should be last priority (e.g., 2010 abolition of estate tax)

together with steps today to lock in
long-term return to fiscal discipline
• including social security reform, e.g., raising retirement age
42
Other possible events around the world
-- each of which is improbable taken alone -
The euro-zone breaks up

China has a financial crisis at some stage

China-US military conflict
• over Taiwan, or South China Sea

Mexico collapses (narcotics violence)
43
China could suffer the rite-of-passage
of any new trade+manufacturing power:
an asset market bubble & collapse
Real Beijing land prices
44
45
References










Allison, Graham, 2005, Nuclear Terrorism: The Ultimate Preventable
Catastrophe (Henry Holt)
Clarke, Richard, 2004, Against All Enemies: Inside America's War on Terror
(Free Press).
Frankel, Jeffrey, “Responding to Crises,” Cato Journal, vol. 27, no. 2,
Spring/Summer 2007, pp.165-178.
Frankel, & George Saravelos, 2010, "Are Leading Indicators of Financial
Crises Useful for Assessing Country Vulnerability? Evidence from the 2008-09
Global Crisis" NBER WP 16047.
Hume, David, 1888, Hume's Treatise of Human Nature (Oxford, Clarendon
Press). Originally published 1739–40.
Mill, John Stuart, 1843, A System of Logic: Ratiocinative and Inductive. (Harper
& Bros.).
Popper, Karl, 1959, The Logic of Scientific Discovery (Basic Books).
Reinhart, Carmen, and Kenneth Rogoff, 2009, This Time is Different: Eight
Centuries of Financial Folly (Princeton University Press).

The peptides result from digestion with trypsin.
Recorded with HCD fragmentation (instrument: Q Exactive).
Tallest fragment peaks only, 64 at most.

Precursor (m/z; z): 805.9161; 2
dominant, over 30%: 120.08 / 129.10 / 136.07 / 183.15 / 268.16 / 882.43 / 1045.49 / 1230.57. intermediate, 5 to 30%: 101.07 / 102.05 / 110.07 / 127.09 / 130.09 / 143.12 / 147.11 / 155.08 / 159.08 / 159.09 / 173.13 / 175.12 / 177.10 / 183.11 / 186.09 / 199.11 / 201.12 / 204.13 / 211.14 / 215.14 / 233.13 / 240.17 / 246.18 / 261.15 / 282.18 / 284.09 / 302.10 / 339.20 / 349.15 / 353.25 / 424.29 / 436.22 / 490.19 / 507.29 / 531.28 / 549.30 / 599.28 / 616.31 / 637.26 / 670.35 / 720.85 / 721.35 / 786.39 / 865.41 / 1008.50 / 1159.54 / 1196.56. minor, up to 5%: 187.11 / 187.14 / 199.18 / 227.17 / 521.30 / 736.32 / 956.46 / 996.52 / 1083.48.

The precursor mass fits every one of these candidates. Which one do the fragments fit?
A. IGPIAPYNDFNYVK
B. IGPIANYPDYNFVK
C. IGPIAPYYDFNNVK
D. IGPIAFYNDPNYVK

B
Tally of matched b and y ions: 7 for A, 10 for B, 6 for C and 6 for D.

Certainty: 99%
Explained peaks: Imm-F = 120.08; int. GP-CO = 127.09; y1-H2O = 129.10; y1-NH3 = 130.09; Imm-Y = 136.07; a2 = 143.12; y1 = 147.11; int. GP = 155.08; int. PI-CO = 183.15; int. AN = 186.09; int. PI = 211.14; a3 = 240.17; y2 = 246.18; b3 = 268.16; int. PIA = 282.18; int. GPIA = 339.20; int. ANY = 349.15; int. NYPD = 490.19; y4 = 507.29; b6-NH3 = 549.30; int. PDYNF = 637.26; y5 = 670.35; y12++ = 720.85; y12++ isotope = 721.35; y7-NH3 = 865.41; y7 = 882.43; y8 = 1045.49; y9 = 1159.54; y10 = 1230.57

Shiller, Robert, 2007, Understanding Recent Trends in House Prices and Home
Ownership Cowles Foundation Discussion Paper No. 1630 .
Taleb, Nassim Nicholas, 2007, The Black Swan: The Impact of the Highly
46
Improbable (Penguin).
Appendices

Doubling of US monetary base

Creditworthiness: Some advanced economics
have fallen as emerging markets have risen

Competing international currencies
47
Federal Reserve Assets ($ billions)
have more-than-doubled, through new
facilities, rather than conventional T bill purchases
48
Source: Federal Reserve H.4.1 report
48
Sovereign spreads for 5 euro countries
shot up in the 1st half of 2010
Creditworthiness: Some advanced economics
have fallen, as emerging markets have risen.
49
Ratings for “Advanced Economies”
Ratings for “Emerging Economies”
50
When will the US day of reckoning come?

It didn’t come in 2008: The financial crisis caused a flight
to quality which evidently still means a flight to US $.

Chinese warnings in 2009
may have augured a turning point:
• Premier Wen worried US T bills will lose value.
He urged the US to keep its deficit at an “appropriate size”
to ensure the “basic stability” of the $ (Nov.) .
• PBoC Gov. Zhou proposed
replacing $ as international
currency, with the SDR (March 09).
51
Multiple International
Currency System

The € has gained share as an international currency,
even if it won’t challenge the $ by 2022.

The ¥ & Swiss franc have gained a bit too.

The SDR came back from the dead in 2009.

Gold has also made a comeback
as an international reserve asset.

Someday the RMB will join the roster.

= a multiple international reserve currency system.
52
Special Drawing Rights